Mostly the relationship between Armenia and Russia starts in the second half of the 18th century. Russia played an essential role in the Transcaucasia in general and in the fate of the Armenian people particularly during the last two and half centuries.

Armenia and Russia – first moves of Empire

What is more, the history of all the peoples living in the Transcaucasia was basically formed and even dictated by the imperial profits of Russia. Thus relations between countries would become more and more vital especially for the people of Armenia and Russia, which were tied by the bonds of Christian belief.

In 1720 Armenian army in Syunik and Artsakh regions started to rebel against Turkish invaders having promises of help from Tsar (in Russian “king” or “emperor” means “Tsar”), but unfortunately promised help would never arrive and Armenians would be left alone against big Turkish armies.

In the later period, the Armenian community of Russia would always be in permanent negotiations with Russian rulers with promises of help from the Armenian population in case of war.

In 1890s leader of the Armenian church, Simeon Yerevantsi gave a piece of Noah’s Ark as a present to Empress of Russia Catherine the Second as a sign of the good relationship between Armenia and Russia.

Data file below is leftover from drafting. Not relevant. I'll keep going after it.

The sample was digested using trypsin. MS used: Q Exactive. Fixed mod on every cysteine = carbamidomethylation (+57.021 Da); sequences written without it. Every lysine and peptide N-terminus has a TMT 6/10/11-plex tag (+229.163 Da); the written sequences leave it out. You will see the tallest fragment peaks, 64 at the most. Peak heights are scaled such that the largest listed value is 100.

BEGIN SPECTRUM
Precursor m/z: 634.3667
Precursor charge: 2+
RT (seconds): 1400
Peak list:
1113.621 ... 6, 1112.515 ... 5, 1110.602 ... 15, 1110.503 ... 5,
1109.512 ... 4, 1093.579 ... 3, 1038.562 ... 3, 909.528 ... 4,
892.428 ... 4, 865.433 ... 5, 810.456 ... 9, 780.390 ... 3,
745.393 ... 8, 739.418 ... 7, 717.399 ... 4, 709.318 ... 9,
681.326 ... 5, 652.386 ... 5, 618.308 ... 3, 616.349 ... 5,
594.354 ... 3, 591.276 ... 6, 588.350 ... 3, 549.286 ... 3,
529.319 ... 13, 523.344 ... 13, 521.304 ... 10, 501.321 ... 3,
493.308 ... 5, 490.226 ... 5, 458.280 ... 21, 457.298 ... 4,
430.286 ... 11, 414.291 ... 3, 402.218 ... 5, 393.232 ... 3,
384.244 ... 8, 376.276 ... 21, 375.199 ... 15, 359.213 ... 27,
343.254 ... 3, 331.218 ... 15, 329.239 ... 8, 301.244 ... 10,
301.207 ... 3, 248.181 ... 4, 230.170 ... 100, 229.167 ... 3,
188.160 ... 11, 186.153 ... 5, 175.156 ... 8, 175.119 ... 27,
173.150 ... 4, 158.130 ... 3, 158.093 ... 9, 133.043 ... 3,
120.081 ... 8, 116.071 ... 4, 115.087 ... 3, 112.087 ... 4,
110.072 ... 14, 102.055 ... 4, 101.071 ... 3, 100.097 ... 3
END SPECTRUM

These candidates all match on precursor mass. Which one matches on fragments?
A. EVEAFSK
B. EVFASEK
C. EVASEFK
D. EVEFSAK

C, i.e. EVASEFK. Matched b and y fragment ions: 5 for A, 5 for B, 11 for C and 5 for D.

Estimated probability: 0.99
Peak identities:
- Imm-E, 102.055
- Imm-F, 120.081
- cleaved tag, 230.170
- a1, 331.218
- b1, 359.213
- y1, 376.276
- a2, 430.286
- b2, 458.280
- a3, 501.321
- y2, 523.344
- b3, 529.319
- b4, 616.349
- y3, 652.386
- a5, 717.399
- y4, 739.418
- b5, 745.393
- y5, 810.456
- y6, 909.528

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Invasion of Transcaucasia

After Russian Empire invaded Armenia is started to share borders with Osman Empire.
Borders of Russian and Osman Empires

At the end of the 18th century and beginning of the 20th century, Russia concerned all its forces to conquer the Transcaucasia. It conquered the Caucuses and then went around the chain of Caucuses mountains by the Black and Caspian seas penetrating to the Transcaucasia.

Russia conquered the shores of the Black Sea, which was the territory of present Georgia, then the Caspian, that was the territory of present Azerbaijan and at last the middle territory of the Transcaucasia that was the part of historical Armenia.

This was in 1804. Thus the relationship between Armenia and Russia became much deeper. The western part of Armenia, which was conquered by Persia in 387, became part of the Russian Empire as a result of war from 1826 to 1828.